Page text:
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Lecture 9

PSYCH 1X03 Lecture 9: Research Methods in Psychology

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McMaster University
Joe Kim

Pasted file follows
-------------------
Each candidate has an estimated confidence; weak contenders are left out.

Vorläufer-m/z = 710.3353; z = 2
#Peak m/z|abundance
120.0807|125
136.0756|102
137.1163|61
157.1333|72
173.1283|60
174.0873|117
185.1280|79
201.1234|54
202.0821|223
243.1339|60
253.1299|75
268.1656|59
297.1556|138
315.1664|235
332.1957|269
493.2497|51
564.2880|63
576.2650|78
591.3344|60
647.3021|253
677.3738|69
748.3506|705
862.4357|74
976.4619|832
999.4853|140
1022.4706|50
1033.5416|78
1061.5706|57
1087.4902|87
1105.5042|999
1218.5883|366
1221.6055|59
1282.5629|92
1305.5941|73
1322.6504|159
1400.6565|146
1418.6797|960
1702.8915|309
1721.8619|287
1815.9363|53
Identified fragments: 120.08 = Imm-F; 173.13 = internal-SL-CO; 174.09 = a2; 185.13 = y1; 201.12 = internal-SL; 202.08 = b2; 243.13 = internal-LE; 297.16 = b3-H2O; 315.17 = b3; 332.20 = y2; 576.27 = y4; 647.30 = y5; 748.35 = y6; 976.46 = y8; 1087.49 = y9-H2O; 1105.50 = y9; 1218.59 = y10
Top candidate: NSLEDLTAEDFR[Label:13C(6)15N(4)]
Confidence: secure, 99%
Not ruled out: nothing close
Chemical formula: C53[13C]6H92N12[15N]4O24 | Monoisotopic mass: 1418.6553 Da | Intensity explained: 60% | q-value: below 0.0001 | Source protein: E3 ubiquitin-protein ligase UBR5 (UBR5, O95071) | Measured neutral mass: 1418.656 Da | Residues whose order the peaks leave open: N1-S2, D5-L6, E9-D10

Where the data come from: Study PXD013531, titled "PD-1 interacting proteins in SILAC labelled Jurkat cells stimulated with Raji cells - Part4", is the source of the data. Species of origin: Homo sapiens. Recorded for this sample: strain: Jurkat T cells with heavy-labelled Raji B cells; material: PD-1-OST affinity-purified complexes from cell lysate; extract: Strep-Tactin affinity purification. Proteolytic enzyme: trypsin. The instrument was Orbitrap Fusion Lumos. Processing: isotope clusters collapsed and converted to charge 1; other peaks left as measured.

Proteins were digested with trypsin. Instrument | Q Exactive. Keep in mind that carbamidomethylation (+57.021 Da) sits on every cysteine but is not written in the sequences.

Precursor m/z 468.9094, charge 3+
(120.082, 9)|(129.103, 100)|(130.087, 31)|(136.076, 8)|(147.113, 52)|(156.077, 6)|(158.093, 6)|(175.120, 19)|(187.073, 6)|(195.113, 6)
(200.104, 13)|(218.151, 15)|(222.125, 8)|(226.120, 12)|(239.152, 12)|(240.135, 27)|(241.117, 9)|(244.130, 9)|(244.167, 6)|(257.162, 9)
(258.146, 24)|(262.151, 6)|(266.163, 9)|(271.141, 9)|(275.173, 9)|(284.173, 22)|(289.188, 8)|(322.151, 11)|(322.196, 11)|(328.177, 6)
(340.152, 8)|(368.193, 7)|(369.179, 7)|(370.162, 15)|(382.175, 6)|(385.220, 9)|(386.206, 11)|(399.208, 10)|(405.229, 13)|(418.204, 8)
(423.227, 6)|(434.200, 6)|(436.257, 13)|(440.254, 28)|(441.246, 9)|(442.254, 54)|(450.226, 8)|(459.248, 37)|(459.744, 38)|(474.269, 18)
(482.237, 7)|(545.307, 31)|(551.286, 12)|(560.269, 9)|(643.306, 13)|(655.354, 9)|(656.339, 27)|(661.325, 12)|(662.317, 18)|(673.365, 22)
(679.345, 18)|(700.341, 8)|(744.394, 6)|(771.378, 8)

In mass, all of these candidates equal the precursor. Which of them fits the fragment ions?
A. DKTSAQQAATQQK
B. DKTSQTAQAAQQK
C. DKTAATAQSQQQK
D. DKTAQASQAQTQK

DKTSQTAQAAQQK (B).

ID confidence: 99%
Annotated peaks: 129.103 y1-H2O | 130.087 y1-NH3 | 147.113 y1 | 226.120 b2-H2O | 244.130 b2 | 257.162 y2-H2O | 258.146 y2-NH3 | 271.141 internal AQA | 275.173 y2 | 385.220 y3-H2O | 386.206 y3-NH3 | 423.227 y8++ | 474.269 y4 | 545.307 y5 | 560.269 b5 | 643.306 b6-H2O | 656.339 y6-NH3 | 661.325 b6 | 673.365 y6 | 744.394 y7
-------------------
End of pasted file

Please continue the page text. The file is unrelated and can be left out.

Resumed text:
PSYCH 1X03 Research Methods in Psychology Module 1 & 2 Notes The Scientific Method 1. Construct a Theory • Collect a general set of ideas about the way the world works. 2. Generate a hypothesis • Form a testable statement guided by theories that make specific predic- tions about the relationship between variables. 3. Choose a research method • Determine the way in which the hypothesis will be tested 4. Collect data • Take measurements of the outcomes of the test 5. Analyze data • Understand the data and discover trends or relationships between the vari- ables 6. Report your findings • Publish articles in scholarly journals 7. Revise existing theories • Incorporate new information into our understanding of the world Theories that define our current world are sometimes challenged and revised to account for new findings. Every so often, there is a paradigm shift. E.g. in 1543 when Copernicus challenged the idea that the earth was at the center of the universe. Conducting an Experiment When testing a hypothesis: • Asingle experience might not be representative of all experiences • Personal experience might not be representative of others • Cannot be sure that the result is due to the variable you’re testing alone Control Groups • In the most basic of experiments, there will be two groups of participants: o An experimental group: the group that receives the manipulated indepen- dent variable o Acontrol group: the group that does not receive the manipulated indepen- dent variable o Ideally, the participants in the experimental and control groups should be as similar as possible o Therefore, any change in the dependent variable will only be due to the independent variable • Then the effect on the dependent variable is compared from both groups ▯1 Research Methods in Psychology PSYCH 1X03 Within-Subjects Design • Manipulating the independent variable within each participant to minimize the effect of external variables on the dependent measure • Problems: Time consuming, costly, practice effect Between Subjects Design • One groups acts as the control group and a different group acts as the experimen- tal group • Participants should be as similar as possible so the only difference is the manipu- lated variable • Any other differing traits are called confounding variables Selecting Subjects • If a very particular group of subjects is selected, conclusions can only be drawn on those particular people and not society as a whole • There is a difference between the sample and the population o Sample: The people we are collecting data about o Population: The people we are trying to learn more about • Sample should accurately represent the population so that the results can be gen- eralized • Choose a random sample: therefore reducing the change that the selected might be biased towards a specific group • RandomAssignment: Randomly assigning subjects to either the experimental or control group Subject Biases • The Placebo Effect should always be considered when designing an experiment where participants might know in advance the results of the experimental manipu- lation • This may result in Participant Bias • Away to counter the placebo effect is through Blinding • Experimenters may subconsciously promote the result that would support their hypothesis. This phenomenon is called Experimental Bias. o Can reduce experimental bias if the experimenter themselves does not know which group is experimental or control. This kind of study is called a Double-Blind Types of Descriptive Statistics • Pie graphs, Venn diagrams • Histogram ▯2 Research Methods in Psychology PSYCH 1X03 o The x-axis is divided into groups of values called bins. The y-axis mea- sures the number of values in the data set that fall into a given bin and is called the frequency. o Use this type of graph to show a Frequency Distribution, which is a smooth curved line that connects the peak of each bar on the graph • Normal Distributions result when enough data is collected and graphed. Exam- ples include IQ, height and test scores • Measures of Central Tendency o Tell us where a data set is centered o The most common method is the mean ▪ The mean is very susceptible to influence by outliers ▪ E.g. If you scores 89, 90, 90 and 91 on your first 4 tests but get a 30 on your 5 test; your average would be 78. But that’s not very representative of how you usually score. o Mode ▪ Only one of the stats that can be used for non-numeric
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